Rosa ADRIAN was married twice. Her second marriage was to David S. Moore (or Mora). Her brother, Christian ADRIAN, who was born July 1862 in Pittston, Pa.
August 1899 "Mrs. Rose Allen arrived from Victor Wednesday and is visiting her mother, Mrs. Rudolph Good on Second street"

November 1904 "Thomas Allen and wife of Ouray are visiting in the city. Mrs. Allen is a daughter of Mrs. Rudolph Good and is an old time resident of this city."
Rosa Louise (Adrian) More died in Los Angeles County, California December 1944, and is buried in Salida, per # 127182290.

Rudolph married Gladys Leason June 13, 1907 in Chaffee County. This is the young Rudolph - in 1910 they're in Salt Lake City - Rudolph is 20, Gladys 21, and Freddie 2.
May 1913, Gladys Good sued Rudolph Good in El Paso, Texas for divorce and custody of minor child.

Phil Frederick Good was born APril 12, 1908 in Salt Lake City, father Rudolph Good born at Monarch, Colorado, and Gladys Leason, born at Emporia, Kansas.

1909 " Mrs. M. Good leaves today for Salt Lake City to visit her son, Rudolph. Mrs. Rudolph Good, who is visiting here, expected to accompany her but was detained by the illness of her mother, Mrs. Leason, who is stricken with typhoid fever."

In 1910 Salt Lake City, Rudolph is 20, Gladys 21, born in Kansas, married three years. Freddie is 2, born in Utah.

August 4, 1911 Salida "Born: —To Mr. and Mrs. Rudolph Good at 331 W second street, last week, a seven pound girl. Mrs. Good will be remembered as Miss Gladys Leason."

Rudolph Good registered for WWI in Salt Lake City, born April 2, 1887 at Garfield, Colorado, widower, a clerk on the Oregon Short Line Railroad.

Ogden Utah November 3, 1923 ""

Rudolph Good, born April 1887, died Sept 2, 1975 in Omaha, buried in Omaha # 143413024.


Margaret's brother JOHN BROLL: In 1880 Luzerne County, Catherine Broll, 26 has Catharine 8, Mary 6, Francis 3, and George 1.
Monarch Cemetery, Chaffee County, Colorado listing has Broll, John : Killed 1882 in Monarch Mining Company Tunnel (SM March 31,1882; Maysville Miner April 1,1882; SM October 28,1957).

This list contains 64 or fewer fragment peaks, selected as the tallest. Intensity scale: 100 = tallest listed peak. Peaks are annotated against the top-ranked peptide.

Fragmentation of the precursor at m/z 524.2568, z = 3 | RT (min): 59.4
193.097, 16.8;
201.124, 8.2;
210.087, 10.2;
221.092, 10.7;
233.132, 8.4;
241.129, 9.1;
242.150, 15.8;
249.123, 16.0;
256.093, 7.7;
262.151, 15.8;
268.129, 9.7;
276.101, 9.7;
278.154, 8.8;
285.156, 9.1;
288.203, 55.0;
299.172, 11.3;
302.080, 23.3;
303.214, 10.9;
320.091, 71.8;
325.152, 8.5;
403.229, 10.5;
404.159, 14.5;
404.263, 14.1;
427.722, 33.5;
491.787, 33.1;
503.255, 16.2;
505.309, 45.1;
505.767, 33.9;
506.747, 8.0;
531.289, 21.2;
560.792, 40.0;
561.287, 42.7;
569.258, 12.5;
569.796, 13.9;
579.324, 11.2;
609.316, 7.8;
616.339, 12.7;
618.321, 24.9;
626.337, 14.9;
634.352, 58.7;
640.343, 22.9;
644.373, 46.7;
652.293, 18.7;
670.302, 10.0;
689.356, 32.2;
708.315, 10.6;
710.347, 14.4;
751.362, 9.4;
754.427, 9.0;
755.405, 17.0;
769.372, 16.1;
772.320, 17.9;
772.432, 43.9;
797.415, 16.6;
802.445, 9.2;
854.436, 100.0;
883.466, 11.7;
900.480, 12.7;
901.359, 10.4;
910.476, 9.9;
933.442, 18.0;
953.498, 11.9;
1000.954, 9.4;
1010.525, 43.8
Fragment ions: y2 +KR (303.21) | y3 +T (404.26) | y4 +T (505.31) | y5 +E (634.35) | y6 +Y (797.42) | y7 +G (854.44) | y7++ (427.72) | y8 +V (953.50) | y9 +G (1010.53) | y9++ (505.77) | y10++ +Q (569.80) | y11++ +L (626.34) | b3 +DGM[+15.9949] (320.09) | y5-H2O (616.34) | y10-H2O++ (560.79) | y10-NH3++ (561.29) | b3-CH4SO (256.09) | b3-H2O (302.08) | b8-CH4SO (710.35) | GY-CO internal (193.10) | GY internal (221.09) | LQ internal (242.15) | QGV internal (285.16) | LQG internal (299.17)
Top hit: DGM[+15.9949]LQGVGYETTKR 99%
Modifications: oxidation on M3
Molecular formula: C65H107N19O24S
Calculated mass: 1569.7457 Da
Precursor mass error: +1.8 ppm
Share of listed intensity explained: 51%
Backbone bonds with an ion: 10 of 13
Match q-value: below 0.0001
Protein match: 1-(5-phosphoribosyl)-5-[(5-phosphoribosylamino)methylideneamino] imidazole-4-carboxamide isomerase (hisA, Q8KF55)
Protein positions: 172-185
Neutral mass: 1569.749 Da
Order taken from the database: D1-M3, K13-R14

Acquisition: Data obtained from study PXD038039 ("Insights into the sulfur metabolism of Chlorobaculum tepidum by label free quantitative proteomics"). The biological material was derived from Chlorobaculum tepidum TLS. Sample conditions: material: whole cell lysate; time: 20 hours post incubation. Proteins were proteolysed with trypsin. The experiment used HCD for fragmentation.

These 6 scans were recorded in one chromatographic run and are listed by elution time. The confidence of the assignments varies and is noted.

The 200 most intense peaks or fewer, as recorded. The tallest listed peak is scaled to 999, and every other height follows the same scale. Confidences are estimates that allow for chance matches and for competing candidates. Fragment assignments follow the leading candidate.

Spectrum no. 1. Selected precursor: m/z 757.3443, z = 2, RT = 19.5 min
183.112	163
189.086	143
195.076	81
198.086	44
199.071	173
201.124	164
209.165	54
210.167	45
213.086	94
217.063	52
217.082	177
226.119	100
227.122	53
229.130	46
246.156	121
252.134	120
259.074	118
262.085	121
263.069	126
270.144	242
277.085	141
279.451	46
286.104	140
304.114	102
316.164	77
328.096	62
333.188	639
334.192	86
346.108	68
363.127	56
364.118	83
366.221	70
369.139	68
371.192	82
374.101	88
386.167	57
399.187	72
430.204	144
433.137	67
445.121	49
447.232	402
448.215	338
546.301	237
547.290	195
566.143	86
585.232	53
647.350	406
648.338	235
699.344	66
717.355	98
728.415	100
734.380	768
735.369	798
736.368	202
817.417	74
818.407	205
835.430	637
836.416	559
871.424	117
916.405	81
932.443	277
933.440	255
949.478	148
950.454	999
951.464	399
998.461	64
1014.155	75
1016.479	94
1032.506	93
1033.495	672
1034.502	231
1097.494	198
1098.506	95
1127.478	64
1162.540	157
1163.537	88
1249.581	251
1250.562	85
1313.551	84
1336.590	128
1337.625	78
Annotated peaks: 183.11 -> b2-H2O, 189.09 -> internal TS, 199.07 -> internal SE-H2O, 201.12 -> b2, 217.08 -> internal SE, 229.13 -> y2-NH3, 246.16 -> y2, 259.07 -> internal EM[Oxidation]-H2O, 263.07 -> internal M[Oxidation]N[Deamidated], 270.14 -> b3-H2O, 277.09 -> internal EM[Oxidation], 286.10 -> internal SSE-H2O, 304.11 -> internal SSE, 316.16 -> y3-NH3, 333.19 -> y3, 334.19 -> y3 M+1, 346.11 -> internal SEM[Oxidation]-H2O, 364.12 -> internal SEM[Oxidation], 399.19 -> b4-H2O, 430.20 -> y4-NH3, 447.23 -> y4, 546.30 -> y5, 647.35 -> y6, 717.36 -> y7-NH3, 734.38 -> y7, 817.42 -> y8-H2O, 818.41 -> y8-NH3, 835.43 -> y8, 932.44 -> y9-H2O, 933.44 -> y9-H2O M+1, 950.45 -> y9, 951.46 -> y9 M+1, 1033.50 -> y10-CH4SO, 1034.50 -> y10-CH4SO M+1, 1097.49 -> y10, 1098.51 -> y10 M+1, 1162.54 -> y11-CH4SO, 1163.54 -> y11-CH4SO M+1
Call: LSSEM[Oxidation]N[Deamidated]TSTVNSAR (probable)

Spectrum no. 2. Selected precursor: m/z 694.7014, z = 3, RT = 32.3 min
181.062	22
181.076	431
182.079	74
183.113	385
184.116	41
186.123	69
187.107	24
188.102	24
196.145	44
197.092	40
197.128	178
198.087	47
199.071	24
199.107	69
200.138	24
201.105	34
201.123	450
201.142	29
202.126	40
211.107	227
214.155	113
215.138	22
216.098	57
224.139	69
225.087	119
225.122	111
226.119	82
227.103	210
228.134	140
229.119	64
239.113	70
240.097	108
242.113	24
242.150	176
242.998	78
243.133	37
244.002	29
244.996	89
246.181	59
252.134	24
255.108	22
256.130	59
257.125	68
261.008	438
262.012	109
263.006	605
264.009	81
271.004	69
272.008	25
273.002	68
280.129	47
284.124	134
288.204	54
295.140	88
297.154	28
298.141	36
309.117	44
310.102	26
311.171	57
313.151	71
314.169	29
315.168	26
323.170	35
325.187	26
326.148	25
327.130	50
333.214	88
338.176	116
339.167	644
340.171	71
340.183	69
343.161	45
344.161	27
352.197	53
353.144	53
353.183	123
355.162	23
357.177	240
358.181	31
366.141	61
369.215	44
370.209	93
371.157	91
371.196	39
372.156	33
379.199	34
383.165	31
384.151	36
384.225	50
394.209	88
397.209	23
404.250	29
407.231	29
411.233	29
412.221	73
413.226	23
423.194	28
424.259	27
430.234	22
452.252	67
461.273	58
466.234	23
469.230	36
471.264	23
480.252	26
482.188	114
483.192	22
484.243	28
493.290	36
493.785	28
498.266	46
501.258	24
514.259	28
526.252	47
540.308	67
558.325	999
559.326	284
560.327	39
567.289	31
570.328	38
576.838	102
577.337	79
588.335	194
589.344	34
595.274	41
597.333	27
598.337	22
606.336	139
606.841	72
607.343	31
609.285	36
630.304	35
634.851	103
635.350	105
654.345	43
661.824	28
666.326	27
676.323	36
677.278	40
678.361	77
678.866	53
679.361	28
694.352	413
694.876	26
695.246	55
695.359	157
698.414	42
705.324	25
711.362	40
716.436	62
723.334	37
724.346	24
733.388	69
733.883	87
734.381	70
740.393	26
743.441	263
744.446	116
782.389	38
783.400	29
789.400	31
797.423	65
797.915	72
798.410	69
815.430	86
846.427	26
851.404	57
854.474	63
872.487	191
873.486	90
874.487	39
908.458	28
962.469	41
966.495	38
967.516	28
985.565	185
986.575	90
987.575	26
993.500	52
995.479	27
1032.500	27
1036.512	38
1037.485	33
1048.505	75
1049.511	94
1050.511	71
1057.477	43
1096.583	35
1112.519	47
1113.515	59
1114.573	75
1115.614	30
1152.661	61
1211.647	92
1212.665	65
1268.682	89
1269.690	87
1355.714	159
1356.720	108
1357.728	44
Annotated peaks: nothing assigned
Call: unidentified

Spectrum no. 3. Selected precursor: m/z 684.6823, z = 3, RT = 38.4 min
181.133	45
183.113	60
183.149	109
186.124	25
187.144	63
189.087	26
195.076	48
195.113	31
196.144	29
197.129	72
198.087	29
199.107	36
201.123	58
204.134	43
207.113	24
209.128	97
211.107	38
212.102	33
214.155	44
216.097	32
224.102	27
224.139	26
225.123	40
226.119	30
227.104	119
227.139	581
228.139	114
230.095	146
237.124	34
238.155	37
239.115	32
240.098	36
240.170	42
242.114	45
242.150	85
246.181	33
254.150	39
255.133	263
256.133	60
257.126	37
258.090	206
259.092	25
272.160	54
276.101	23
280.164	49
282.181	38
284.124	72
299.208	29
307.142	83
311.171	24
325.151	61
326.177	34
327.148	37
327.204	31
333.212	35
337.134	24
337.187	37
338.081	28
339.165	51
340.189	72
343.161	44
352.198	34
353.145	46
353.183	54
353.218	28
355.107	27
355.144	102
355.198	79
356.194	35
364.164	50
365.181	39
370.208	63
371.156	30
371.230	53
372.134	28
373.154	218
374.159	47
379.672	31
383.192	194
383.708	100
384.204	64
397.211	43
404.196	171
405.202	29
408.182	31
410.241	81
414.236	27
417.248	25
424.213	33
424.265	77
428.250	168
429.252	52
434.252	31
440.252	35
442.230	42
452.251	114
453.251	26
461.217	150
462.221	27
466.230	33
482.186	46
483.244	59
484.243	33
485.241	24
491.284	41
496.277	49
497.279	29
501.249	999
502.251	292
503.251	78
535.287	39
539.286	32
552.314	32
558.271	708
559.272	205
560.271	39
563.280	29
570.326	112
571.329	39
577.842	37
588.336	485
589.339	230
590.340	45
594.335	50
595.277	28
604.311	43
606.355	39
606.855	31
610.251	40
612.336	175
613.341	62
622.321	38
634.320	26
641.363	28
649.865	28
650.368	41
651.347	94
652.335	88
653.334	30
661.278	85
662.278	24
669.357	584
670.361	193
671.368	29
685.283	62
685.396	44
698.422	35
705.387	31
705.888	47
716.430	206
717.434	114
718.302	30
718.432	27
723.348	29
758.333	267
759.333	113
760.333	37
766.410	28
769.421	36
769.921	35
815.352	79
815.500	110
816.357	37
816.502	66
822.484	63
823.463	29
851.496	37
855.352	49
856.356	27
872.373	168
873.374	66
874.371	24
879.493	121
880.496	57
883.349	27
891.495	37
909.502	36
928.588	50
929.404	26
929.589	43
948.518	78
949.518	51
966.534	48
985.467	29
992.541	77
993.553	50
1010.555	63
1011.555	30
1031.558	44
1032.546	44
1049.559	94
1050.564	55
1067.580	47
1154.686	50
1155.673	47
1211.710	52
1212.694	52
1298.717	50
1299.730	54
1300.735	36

1943 Saguache Crescent "We wish to thank Mrs. Broll for a half bushel of lovely apricots sent from Palisade." (Probably from the Fred Griffith's)
Buried in Hillside Cemetery, Saguache, Colorado: Frank J. Broll, 1876 - 1964
Maude R. Broll 1884 - 1971
Frank N. Broll No Marker Found
John G. Broll No Marker Found

Frank John Broll, born Sept 15, 1876 in Pittston to John Broll and Katherine Karnoll, died Feb 15, 1964, buried in Saguache, Colorado # 43589225.
February 1, 1911 "After a pleasant visit with Mrs. John O'Fallon and family, Mrs. Frank Broll and children returned Wednes. day to Sapinero."

Marie Broll married Fred H. Griffeth May 20, 1899, recorded in Teller County, Colorado.
Salida May 23 1899 "On Saturday evening in the parlors of the St. Clair hotel, Mr. Fred Griffith and Miss Marie Broll were united in marriage, Rev. Ohl of the Church of the Ascension officiating, Mr. Ora Blokenstaff and Miss Sadie Yates, friends of the bride and groom, were present. On Sunday morning Mr. and Mrs. Griffith left for Ouray, where they will make their home. The contracting parties and their two friends are from Victor."

1901 " Mr. and Mrs. Fred Griffith are down from Ouray, visiting their father and mother, Mr. and Mrs. John O'Fallon."

Ouray Colorado July 1905 "Mrs. Fred Griffith's sister, Mrs. Schwing and children of McCammon, Idaho, after a weeks visit here, left Tuesday for Montrose where thoy visit Mrs. S's mother, Mrs. John O'Fallon, prior to returning home.
McCammon, Idaho had a railroad in 1881, and postal service in 1883 - "John J. Schwing was the first telegraph operator and station agent. "

Katie Broll married John Schwing April 8, 1890, recorded in Gunnison County.
Catherine B. Schwing 1872-1946 is buried in Filer, Idaho, # 19597665, with John G. Schwing 1865-1936 # 19597667.

Marie L. Griffeth 1876-1952 is buried in Grand Junction Colorado # 100883237, with Fred H. Griffeth 1876-1962.

Her mother Kate O'Fallon 1855-1929 # 27404973 is buried in Montrose Colorado, per one tree.
"Montrose, Colo., Dec. 21, 1912- The remains of the late John O’Fallon, who was perhaps the last survivor of the famous guard to assist in building the Denver Rio Grande railroad over the continental divide in 1880, were interred in the cemetery at this place at 10 o’clock yesterday morning. Many people were present at the funeral.
Deceased was a pioneer of Montrose and Gunnison counties, and was widely known over this entire western slope. His active work in assisting in the construction of the "baby road" over the world-famed Marshall Pass won for him a life-long reputation. He was 67 years of age.
Death occurred Tuesday from a sudden stroke of parlaysis following a chronic attack of rheumatism, from which he had been a sufferer. A cousin, Jospeh (sic) McDonough, of 605 G street, Salida, was present at the funeral."